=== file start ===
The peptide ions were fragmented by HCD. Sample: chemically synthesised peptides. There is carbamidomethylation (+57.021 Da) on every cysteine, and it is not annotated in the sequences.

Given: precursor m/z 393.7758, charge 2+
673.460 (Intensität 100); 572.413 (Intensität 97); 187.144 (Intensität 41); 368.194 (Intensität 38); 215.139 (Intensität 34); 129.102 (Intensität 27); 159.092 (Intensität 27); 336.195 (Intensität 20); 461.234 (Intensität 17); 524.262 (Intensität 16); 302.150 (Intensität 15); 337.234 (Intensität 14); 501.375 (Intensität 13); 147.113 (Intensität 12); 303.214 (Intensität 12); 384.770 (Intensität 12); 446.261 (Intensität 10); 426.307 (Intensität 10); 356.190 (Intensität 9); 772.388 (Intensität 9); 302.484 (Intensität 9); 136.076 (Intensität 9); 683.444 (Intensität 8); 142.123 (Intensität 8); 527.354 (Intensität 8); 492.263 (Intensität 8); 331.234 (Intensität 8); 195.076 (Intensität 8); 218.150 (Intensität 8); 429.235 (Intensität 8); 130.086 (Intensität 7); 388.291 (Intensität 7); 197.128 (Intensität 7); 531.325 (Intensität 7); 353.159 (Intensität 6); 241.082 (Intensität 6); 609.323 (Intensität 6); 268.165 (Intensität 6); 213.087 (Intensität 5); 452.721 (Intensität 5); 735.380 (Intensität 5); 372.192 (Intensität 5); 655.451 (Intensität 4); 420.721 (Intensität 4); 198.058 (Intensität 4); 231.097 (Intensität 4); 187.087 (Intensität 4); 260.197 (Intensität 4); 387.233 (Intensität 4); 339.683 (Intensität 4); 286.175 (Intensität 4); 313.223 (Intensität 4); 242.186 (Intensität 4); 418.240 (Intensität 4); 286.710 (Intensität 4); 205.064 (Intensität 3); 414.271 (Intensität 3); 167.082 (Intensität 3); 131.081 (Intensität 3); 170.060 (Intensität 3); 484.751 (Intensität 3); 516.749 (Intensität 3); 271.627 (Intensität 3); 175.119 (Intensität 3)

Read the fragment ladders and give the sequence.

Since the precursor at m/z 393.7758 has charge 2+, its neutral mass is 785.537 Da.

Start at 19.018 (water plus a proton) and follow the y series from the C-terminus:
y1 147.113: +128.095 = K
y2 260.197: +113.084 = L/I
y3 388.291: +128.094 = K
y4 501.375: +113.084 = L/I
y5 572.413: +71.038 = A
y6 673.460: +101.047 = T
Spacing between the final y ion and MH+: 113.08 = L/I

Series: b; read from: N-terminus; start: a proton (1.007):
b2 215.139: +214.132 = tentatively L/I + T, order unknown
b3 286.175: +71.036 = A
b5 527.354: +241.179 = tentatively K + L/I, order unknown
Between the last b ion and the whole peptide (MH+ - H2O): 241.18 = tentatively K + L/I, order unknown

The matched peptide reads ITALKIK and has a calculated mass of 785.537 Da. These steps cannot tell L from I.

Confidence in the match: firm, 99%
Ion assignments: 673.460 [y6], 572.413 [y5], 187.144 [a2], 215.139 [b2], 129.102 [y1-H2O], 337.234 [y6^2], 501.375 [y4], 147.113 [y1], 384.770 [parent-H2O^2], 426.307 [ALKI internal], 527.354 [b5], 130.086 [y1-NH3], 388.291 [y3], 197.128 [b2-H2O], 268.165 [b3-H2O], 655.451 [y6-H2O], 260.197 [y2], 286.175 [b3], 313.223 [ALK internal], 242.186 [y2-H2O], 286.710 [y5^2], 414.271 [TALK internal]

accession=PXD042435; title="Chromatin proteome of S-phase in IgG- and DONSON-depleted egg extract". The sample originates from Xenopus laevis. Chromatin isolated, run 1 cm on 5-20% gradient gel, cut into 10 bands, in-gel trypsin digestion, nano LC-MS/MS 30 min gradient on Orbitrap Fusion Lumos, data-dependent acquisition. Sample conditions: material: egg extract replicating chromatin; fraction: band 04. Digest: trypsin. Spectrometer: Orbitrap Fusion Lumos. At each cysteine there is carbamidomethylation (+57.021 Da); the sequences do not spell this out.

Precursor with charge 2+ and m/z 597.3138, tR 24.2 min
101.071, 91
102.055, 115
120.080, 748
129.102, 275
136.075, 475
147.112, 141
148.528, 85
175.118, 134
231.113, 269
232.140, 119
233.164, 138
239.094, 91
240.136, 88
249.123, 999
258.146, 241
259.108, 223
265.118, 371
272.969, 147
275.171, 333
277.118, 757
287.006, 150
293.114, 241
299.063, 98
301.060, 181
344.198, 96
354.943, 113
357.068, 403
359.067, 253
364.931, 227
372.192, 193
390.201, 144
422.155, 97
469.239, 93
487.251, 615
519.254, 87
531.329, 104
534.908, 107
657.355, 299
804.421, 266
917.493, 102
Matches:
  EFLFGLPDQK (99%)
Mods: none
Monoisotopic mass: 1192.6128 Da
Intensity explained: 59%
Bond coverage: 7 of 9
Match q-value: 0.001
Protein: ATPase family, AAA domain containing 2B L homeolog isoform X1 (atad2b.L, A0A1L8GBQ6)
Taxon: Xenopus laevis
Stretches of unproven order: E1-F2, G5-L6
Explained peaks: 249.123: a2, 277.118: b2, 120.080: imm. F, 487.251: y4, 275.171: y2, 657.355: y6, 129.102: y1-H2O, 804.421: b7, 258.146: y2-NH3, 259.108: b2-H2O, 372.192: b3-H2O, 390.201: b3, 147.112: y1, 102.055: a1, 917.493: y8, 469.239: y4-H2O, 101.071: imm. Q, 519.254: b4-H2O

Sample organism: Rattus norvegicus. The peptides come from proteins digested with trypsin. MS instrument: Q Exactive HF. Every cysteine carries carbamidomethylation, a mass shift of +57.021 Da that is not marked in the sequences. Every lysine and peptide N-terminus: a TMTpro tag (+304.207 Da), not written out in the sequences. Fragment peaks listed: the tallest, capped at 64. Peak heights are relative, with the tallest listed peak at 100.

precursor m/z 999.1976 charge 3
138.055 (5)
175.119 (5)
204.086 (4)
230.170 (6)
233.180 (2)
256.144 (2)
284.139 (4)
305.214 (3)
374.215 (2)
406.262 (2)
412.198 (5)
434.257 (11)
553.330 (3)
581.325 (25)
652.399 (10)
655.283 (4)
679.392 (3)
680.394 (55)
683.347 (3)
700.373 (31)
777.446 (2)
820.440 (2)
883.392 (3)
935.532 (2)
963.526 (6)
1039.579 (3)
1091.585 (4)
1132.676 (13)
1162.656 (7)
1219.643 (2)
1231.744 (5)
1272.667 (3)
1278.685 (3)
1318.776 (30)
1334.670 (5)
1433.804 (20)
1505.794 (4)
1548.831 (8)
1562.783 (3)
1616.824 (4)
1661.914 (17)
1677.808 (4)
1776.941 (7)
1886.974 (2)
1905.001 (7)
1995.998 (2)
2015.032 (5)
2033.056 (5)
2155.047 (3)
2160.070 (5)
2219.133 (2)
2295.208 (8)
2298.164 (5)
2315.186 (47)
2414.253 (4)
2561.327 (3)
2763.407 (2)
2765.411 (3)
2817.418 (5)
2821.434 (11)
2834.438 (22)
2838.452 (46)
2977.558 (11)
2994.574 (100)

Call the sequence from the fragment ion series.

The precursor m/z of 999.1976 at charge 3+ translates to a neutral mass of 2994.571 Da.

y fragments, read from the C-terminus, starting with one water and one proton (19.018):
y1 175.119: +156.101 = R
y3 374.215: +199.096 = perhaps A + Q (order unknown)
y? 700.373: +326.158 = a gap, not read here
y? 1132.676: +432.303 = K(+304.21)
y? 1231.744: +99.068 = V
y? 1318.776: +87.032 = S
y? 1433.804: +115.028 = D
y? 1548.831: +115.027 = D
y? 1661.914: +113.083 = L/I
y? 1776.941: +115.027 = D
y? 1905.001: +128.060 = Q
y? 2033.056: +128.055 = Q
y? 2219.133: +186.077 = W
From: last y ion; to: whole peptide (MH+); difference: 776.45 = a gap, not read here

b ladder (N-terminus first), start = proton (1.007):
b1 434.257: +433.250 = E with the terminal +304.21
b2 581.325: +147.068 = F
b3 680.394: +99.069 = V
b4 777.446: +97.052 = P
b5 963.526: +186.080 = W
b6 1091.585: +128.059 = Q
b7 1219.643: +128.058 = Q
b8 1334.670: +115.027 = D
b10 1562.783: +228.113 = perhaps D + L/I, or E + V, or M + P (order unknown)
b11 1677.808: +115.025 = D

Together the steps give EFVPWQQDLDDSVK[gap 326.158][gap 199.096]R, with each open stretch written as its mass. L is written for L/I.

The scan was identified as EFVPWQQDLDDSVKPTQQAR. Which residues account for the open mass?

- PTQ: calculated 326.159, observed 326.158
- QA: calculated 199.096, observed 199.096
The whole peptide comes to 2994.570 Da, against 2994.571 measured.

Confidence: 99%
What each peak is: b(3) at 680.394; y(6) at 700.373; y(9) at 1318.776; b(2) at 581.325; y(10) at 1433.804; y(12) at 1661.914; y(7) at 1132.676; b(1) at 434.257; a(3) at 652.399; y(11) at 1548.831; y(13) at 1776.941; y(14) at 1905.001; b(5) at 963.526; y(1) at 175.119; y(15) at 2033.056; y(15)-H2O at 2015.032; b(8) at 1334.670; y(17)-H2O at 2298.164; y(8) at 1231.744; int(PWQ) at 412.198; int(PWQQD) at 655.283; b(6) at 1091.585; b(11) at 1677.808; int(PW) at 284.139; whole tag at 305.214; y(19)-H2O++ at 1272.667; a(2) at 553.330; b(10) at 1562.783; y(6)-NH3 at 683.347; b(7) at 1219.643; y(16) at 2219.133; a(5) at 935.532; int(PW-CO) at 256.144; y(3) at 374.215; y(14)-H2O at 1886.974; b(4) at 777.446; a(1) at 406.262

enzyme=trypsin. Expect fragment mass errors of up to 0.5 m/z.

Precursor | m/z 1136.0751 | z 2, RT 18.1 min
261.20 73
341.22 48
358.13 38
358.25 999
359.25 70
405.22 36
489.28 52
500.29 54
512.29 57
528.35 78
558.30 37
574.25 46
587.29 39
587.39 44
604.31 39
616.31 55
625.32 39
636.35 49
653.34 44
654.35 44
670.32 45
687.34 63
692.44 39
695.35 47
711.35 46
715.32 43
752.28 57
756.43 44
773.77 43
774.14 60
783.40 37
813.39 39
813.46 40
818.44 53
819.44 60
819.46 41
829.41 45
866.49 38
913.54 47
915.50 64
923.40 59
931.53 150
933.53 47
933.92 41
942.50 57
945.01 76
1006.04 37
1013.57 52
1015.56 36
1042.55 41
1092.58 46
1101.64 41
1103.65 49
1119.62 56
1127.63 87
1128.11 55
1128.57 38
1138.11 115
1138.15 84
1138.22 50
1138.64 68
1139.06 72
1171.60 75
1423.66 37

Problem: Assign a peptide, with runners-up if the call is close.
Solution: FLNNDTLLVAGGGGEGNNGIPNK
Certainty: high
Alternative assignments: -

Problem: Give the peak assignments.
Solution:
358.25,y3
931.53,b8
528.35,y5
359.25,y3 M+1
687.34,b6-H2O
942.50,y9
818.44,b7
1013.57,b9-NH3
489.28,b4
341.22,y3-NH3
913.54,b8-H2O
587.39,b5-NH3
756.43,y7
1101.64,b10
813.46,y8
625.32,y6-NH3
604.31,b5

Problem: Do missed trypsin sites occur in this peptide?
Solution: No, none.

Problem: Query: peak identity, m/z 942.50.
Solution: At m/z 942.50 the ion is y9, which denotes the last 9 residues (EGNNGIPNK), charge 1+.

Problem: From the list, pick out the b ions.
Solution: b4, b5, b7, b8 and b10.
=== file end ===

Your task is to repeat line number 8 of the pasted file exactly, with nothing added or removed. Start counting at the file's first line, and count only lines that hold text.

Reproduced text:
y2 260.197: +113.084 = L/I